The person matched the description provided by at least one witness to the subway attack later that morning.
The vast manhunt for Mr. James, who has addresses in Philadelphia and Wisconsin, included a broad review of security cameras throughout the subway system; a more than 17-block wide ground canvass in Sunset Park for stores’ surveillance footage or other signs of Mr. James; and a search for information on the gun, which matched a serial number in federal records.
But the investigation was complicated by the malfunctioning of at least one security camera in the station where the shooting took place. One senior law enforcement official briefed on the investigation said that it appeared none of the security cameras were in full operation at the time of the gunfire.
James Essig, the Police Department’s chief of detectives, said that detectives saw Mr. James on video entering the subway system on Tuesday morning at the Kings Highway station on the N line. Video showed him carrying a bag that was later found at the crime scene.
Footage later showed Mr. James exiting the subway system at the 25th Street station, one stop away from the shooting scene, Chief Essig said.
He was next spotted entering the 7th Avenue subway stop in Brooklyn’s Park Slope neighborhood, more than a mile away, at around 9:15 a.m. on Tuesday, Chief Essig said. At the time, investigators were just beginning their attempt to track him down.
As part of the investigation, the complaint says, the authorities searched a storage facility in Philadelphia that Mr. James visited the evening before the attack. In the facility, they found ammunition for an AR-15 semiautomatic rifle and a 9 mm pistol, among other items.
Investigators also seized items — including a stun gun and an empty magazine for a Glock handgun — from an apartment Mr. James rented in Philadelphia, according to the complaint.
Michael Gold and Andy Newman contributed reporting.
After a tense manhunt, the suspect is spotted at a McDonald’s and is arrested without a struggle.
The manhunt for Frank R. James, 62, whom police named as a suspect on Wednesday morning in the Brooklyn subway attack a day earlier, involved hundreds of officers from a multitude of agencies. They used methods as modern as scrutinizing video from surveillance cameras and parsing electronic records, and as old-fashioned as a wanted poster. But the capture of Mr. James was in the end a relatively quiet affair.
On Wednesday afternoon, nearly 30 hours after their search began, the police received a tip through Crime Stoppers that Mr. James had been spotted inside a McDonald’s in the East Village.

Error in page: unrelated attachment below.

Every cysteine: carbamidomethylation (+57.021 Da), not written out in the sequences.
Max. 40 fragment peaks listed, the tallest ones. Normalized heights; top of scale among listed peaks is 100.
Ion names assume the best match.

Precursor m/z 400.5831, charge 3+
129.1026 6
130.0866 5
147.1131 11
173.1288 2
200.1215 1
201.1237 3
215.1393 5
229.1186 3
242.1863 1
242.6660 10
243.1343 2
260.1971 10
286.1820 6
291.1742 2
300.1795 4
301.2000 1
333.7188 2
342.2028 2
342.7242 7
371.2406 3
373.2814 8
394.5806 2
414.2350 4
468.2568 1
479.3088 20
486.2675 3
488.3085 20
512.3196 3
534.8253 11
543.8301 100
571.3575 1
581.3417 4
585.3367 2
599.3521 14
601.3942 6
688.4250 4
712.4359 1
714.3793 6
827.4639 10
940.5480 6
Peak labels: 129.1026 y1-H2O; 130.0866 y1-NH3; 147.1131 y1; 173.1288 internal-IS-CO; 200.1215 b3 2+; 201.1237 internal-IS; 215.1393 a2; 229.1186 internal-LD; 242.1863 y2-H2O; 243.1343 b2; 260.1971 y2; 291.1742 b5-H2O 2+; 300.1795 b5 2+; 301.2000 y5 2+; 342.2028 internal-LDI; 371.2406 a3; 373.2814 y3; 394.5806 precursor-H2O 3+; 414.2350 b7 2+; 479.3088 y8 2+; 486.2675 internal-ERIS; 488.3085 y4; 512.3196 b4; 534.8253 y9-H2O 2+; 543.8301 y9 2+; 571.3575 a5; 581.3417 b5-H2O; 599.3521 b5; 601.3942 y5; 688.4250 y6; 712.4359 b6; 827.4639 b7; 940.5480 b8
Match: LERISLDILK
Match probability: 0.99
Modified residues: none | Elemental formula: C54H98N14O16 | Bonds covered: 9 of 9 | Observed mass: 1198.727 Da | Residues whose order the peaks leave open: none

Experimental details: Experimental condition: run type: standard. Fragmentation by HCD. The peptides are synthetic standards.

Several officers were deployed to the fast-food restaurant on First Avenue between 6th Street and 7th Street, the N.Y.P.D.’s chief of department, Kenneth Corey, later told reporters at a news conference. But when officers arrived, there was no sign of Mr. James.
The officers then drove around the East Village before they spotted Mr. James at the corner of St. Marks Place and First Avenue, about a block north from the McDonald’s.
Mr. James went without a fight or any struggle, said witnesses.
Oluwaseun Sanyaolu, manager of East Village Wines & Spirits on First Avenue, was at the register by the front door when a co-worker told him there was a commotion outside. Mr. Sanyaolu said he recognized Mr. James immediately. “As soon as I saw him, I knew who it was,” he said.
Next door, Lee Lloyd was running through inventory inside his bar, the Hard Swallow, which had opened at noon.
“Everybody’s on edge because of what happened yesterday, obviously,” Mr. Lloyd said. “When we saw five cop cars come through, I was like, ‘Oh, man, what now?’”
One of the bar’s regulars ran outside, and returned to report to a disbelieving Mr. Lloyd that police were arresting the suspect.
“They detained him,” Mr. Lloyd said. “He went without a struggle and they put him in the car.”
Aleksei Korobow, a 25-year-old software worker who witnessed the arrest, said onlookers were in shock, not least from the lack of drama after a frantic day and night.
“He was just casually walking here,” Korobow said.